Ford Goes Off-Road in Every Direction

Even as Ford debuts hybrid and electric trucks, it seems to be accelerating its pace toward having one or two off-road models of every truck and many of its SUVs. This is a trend that the entire automotive industry has been following as brands try to find ways to make their SUVs more popular with buyers.

It’s even hard to count them up. The Ford Bronco, introduced to specifically challenge the Wrangler Unlimited, already had its Badlands and its Wildtrak editions. Now it will have a Raptor edition. The smaller Ford Bronco Sport is equipped at every level to go off-road. It too has its own Badlands edition. The Explorer and Expedition are now offered in Timberline Editions that have been altered to allow for more serious off-roading.

The Ford F-150 Raptor has competition in the form of three versions of the F-150 Tremor. The Ford Ranger now has Tremor editions in two trim levels. Even the F250 has its own Tremor editions. Read more about this topic here.

Too Big to Off-Road


If you see the F250 Tremor, you’re going to wonder if this thing is too big to really be manageable off-road. This is the large crew cab mated with the large 6.75-foot bed. Even as big as it is, it manages a 31.6-degree approach and 24.5-degree departure angle. It has an extra two inches to give it 10.8 inches of ground clearance, and it is waterproofed up to a meter deep. Ford has clearly tried to challenge the Ram PowerWagon which currently holds the title to best Heavy Duty off-road truck.

The other off-roader that seems too big to go far down the trail is the Expedition Timberline. This is Ford’s answer to the Jeep Waggoneer, and to be fair, it doesn’t weigh as much as that rival. Plus, it has Raptor-level performance, ensuring it can move quickly. It has 10.6 inches of ground clearance, and the exterior has been altered and enhanced for trail use.

Still, this is a big ride that seats up to 8 people. The fact that it can handle rough trails is due to its advanced features like Trail Turn Assist which makes the tires turn at sharper angles. The One-Pedal Trail Assist lets you drive with your foot only on the accelerator. If you take it off, it’s as if you hit the brake. Then there’s Trail Control which is like cruise control but for very low-speed travel.

Finally Living Up to Its Name


The Ford Explorer Timberline has an upgraded exterior and suspension to make it much more off-road ready. You could say it finally decided to earn the name Explorer. This ride looks more at home on the trail. It seats seven, but it’s not the living room on wheels that you find in the Expedition. The terrain management system is upgraded with four-wheel drive and offers seven modes, including trail mode and deep snow/sand mode. It’s not quite the GOAT you’ll find on the Bronco and Bronco Sport, but it’s highly capable.

The Ford Bronco was highly anticipated, and yet it was hard to know if it would live up to its name. It could have just been a knock-off that looked like the Jeep Wrangler, but didn’t have the capability. Instead, it has a more powerful, yet more efficient engine, and it is offering all the fun of open air driving. It meets or exceeds the Wrangler in many categories. It has sharp departure angles, high ground clearance, and a long list of equipment.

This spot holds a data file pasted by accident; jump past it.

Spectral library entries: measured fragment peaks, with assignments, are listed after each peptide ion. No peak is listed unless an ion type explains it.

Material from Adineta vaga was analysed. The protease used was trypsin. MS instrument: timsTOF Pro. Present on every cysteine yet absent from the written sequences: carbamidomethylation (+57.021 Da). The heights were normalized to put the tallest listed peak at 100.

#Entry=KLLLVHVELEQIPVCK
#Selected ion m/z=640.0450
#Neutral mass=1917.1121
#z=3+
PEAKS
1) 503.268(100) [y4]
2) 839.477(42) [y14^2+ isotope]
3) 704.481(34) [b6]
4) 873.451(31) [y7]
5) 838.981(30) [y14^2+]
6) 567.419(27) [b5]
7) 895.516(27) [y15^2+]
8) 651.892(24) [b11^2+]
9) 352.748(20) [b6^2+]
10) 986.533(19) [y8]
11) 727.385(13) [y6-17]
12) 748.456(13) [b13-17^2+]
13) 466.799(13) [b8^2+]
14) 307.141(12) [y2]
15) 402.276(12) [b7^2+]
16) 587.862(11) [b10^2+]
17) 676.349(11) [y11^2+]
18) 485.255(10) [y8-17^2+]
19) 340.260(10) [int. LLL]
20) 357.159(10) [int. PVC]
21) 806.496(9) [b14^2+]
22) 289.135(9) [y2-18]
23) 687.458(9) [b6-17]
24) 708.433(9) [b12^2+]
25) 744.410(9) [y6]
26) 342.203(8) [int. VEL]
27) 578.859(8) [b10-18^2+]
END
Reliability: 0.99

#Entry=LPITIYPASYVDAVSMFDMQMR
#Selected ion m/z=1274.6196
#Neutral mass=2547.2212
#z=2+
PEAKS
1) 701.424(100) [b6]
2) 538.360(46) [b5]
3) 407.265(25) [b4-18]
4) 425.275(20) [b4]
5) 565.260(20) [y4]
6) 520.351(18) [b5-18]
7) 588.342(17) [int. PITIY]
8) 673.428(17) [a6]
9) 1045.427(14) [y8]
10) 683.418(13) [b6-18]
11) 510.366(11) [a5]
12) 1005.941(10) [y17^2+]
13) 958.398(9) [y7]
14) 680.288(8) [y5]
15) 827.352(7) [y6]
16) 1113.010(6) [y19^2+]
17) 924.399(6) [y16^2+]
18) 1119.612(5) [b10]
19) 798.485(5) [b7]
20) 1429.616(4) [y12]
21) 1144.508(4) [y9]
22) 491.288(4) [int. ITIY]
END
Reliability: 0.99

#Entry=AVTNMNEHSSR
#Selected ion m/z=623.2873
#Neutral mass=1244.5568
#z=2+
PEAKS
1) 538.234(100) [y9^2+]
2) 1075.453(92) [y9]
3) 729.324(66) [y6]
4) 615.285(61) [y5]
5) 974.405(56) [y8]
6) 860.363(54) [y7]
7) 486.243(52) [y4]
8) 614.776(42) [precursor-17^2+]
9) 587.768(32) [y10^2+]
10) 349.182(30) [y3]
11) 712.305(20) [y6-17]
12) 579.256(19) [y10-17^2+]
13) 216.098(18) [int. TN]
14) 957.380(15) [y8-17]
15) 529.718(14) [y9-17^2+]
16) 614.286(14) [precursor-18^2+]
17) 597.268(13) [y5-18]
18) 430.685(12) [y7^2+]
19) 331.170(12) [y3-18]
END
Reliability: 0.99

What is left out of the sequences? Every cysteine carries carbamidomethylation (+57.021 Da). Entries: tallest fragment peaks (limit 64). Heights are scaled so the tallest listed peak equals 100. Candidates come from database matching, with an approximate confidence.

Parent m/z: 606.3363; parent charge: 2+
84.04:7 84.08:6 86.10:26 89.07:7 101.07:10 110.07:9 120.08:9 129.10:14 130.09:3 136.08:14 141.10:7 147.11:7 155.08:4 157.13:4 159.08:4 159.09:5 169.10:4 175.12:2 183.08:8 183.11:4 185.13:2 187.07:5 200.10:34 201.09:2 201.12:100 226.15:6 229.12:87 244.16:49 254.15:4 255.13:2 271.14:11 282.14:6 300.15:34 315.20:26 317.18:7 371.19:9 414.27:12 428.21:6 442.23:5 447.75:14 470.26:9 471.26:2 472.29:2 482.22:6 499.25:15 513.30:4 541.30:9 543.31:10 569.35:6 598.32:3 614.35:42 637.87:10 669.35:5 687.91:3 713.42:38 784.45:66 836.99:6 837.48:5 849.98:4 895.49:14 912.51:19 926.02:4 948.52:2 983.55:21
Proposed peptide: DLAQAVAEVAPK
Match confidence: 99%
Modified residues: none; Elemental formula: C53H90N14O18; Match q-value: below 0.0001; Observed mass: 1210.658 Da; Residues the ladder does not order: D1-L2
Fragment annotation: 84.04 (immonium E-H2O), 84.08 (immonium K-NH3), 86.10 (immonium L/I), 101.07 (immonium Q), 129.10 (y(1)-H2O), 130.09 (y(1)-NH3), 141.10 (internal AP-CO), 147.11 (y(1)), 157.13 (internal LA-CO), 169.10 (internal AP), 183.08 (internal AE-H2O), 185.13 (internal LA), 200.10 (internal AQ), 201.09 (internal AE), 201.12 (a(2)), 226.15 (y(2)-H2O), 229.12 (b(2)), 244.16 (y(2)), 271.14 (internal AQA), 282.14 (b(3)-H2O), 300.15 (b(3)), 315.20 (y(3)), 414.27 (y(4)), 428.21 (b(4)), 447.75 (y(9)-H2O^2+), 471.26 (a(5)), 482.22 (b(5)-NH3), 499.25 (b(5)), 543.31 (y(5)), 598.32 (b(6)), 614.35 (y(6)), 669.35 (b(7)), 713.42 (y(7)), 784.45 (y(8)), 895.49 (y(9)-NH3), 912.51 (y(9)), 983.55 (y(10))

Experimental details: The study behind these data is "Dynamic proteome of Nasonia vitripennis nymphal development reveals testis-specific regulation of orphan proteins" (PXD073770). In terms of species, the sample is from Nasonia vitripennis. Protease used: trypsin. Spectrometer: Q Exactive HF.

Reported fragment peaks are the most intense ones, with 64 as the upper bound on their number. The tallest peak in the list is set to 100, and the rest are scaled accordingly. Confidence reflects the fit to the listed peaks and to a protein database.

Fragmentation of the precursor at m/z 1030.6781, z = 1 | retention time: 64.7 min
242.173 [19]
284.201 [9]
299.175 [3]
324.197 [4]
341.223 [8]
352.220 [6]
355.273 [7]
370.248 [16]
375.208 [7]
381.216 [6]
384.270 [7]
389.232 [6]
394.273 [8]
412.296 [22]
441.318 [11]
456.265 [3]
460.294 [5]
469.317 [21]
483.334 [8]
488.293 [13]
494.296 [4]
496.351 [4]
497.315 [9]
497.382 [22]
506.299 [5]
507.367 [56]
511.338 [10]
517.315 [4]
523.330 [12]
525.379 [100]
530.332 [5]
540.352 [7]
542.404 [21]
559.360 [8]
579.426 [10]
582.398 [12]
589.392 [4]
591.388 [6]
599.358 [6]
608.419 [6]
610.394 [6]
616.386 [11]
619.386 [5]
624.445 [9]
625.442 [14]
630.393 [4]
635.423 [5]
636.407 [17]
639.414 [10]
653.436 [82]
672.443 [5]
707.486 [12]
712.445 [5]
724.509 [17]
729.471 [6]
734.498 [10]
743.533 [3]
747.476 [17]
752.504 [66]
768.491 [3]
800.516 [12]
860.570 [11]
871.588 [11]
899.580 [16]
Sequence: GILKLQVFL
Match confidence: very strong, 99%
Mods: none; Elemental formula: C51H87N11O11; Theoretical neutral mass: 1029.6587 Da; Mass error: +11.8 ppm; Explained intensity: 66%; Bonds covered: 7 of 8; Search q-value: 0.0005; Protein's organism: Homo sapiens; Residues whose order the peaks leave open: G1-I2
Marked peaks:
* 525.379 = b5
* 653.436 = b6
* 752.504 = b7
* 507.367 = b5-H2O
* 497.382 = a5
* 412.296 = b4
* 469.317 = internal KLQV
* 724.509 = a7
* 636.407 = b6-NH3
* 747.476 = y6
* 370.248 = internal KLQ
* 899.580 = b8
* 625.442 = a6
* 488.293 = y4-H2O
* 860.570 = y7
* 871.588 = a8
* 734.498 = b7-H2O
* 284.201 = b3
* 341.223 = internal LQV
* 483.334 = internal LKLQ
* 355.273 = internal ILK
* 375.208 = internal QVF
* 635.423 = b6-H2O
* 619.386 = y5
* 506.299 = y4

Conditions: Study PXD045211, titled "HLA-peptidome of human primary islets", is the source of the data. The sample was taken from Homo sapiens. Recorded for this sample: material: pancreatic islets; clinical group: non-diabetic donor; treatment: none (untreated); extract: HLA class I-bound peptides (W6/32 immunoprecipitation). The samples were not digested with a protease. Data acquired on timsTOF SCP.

The GOAT system has drive modes that include crawl control, Baja desert, and deep ruts. The Badlands edition directly rivals the Jeep Wrangler Rubicon. Wildtrak editions are the first high speed SUV of this type. The anticipated Bronco Raptor will have the power of the Raptor truck and probably outrun the Wildtrak as an off-roader with high-speed trail capability.

Smaller, lighter and more nimble, the Bronco Sport could have been left behind. However, it has a standard 5-mode GOAT system and standard four-wheel drive. The Bronco Sport Badlands is so well-equipped that it can challenge Trailhawk editions of similarly sized Jeeps. Not too shabby for the most affordable off-roader on the list.

The Raptor Gets Competition


The Ford F-150 Raptor has been the standard bearer as Ford’s leading off-roader. It has a High-Output Ecoboost V6 tuned to deliver 440 horsepower and 510 lb-ft of torque. It’s difficult to see why Ford would want to create off-roaders to compete within the F150 family. The answer lies in three things. Price, Tow Ratings and Maneuverability.

The Raptor’s steep pricetag is undercut by the three Tremor packages. Shoppers who are serious about off-roading can skip the fancier cabin and get what they want for less money. Then there’s the fact that the Raptor can only tow 8,200 pounds while the Tremor can tow up to 10,900 pounds. The Tremor also boosts payload capacity from 1,410 to 1,885 pounds. This capability makes even the Tremor High package competitive against the Raptor.

Lastly, the Tremor is more the size of regular F-150 Ford Trucks. It’s big, but it is not as big or wide as the Raptor. That size difference gives it an advantage on narrow trails that the Raptor couldn’t handle. Plus, some Tremor editions have a rock driving mode that was first introduced on the Bronco.

The Ford Ranger hasn’t been a competitive off-roader. The Ranger Tremor changes that equation, and it has an XLT version to make this a more affordable truck than the others on this list. There is a Ranger Raptor, but it is not available in the U.S. It remains to be seen if the Ranger Tremor can carve off a slice of the market that belongs to the Jeep Gladiator.

This long and growing list of off-roaders are destined to compete with each other for buyers. Will there be enough new customers to make these new entries worthwhile? It’s hard to imagine a more competitive marketplace for off-roading utes and trucks. Ford has its work cut out for it.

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